1) Serving as a standard of excellence
2)A work of enduring excellence

IMHO the 2.5T was superseded to soon to be called a classic. This does not infer that the 2.5T couldn't be superior to another CDP which could be considered a classic.

My unabridged Webster's Third New International Dictionary has numerous nuanced definitions of 'classic', many of which do not explicitly imply duration or time element. For example: particularly effective, of the first class, particularly definitive, ideally illustrative, of the highest quality, etc. With such variety of available shades of meaning, it is the author who chooses which connotation to use as long as he informs the reader. I immediately did that in the first paragraph. I explained why I think of the 2.5T as a classic. Namely, it has broken new ground and broke a major digital barrier. Using descriptive and metaphorical language, a large portion of the review then attempted to communicate what I heard and experienced that was the result of this ground breaking. Based on my experience, I thought the 2.5T was, among other things, 'particularly effective' and 'of the first class'; hence my designation 'classic'. An instant classic.

Best Regards,

I appreciate your effort and mean no disrespect. However, in this era where everything seems to be "hyped" and "oversold" I, for one, want to express the caution that if everything we like becomes a "classic" simply because we choose to call it one then classics will no longer be. In other words, its overuse renders the term meaningless. "Classic", as Phaelon points out, gestures toward something altogether more substantive than subjective experience. Can you provide some objective reasoning as to why this player is or ought to be considered a "classic" i.e. is a "standard'; is "enduring"; is "excellent" other than the fact that you think it tres fabo and Alex to be God-like or as you say: "THE MAN".


I understand that some may prefer a more restrictive use of 'classic' than what is presented in Webster's unabridged dictionary. I can appreciate that semantic preference and we can agree to disagree. In my subjective review I provided the connotations I used and supported them with details relating to the frequency spectrum, dynamics, transients, and sound staging and imaging (based on seven months of listening). For me, those details, taken collectively, were reason enough to call the 2.5T a classic. Like most reviewers on Audiogon, other forums, online journals and print journals, I don't have a laboratory to run tests and take performance measurements. From my side, there is nothing more that I can do or say except: The excellence of the 2.5T is supported by many reports on Audiogon threads and other forums; and for what it's worth, is supported by results of all shoot-outs that I am aware of that have already been publicly reported.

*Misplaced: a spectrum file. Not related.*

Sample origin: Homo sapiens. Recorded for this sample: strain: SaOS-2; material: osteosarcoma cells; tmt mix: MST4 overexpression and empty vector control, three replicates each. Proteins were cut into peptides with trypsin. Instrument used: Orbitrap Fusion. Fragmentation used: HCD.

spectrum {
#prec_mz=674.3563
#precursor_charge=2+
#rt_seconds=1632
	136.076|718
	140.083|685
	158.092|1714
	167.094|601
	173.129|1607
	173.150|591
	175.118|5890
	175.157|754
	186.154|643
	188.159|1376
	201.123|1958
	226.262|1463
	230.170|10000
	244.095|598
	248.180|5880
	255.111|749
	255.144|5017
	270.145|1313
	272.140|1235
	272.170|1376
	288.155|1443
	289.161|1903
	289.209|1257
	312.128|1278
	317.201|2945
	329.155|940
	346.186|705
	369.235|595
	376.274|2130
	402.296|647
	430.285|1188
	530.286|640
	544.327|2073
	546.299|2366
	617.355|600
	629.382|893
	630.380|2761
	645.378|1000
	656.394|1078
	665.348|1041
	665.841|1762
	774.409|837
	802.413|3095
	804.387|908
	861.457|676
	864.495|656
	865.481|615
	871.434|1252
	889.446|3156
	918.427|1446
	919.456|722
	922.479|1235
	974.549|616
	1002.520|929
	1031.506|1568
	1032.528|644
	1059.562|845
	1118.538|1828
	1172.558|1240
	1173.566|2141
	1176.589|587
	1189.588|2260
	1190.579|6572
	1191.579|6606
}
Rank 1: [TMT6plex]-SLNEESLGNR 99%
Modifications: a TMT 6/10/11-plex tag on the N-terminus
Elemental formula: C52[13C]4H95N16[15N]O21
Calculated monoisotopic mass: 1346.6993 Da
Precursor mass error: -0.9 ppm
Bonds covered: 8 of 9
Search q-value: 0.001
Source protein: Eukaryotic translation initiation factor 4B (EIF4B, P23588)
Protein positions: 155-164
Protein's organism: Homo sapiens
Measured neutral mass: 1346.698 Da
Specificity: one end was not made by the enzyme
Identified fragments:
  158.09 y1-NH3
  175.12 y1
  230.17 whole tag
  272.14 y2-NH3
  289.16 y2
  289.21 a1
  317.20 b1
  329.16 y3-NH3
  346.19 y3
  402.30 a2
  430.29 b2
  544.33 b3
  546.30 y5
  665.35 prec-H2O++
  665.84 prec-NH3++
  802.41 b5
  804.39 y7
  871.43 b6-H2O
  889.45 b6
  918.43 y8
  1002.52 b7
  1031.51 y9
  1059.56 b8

Best Regards,
"My observations indicate the majority of audiophiles who have the luxury of spending $30,000 on a digital source will be unwilling to own anything less than the absolute best, and they will therefore not wait to upgrade"

I believe the rational of TVAD's statement speaks for itself. Hence, I wonder if, in a relatively short time, there will be any 2.5Ts in existence to be referred to as classic.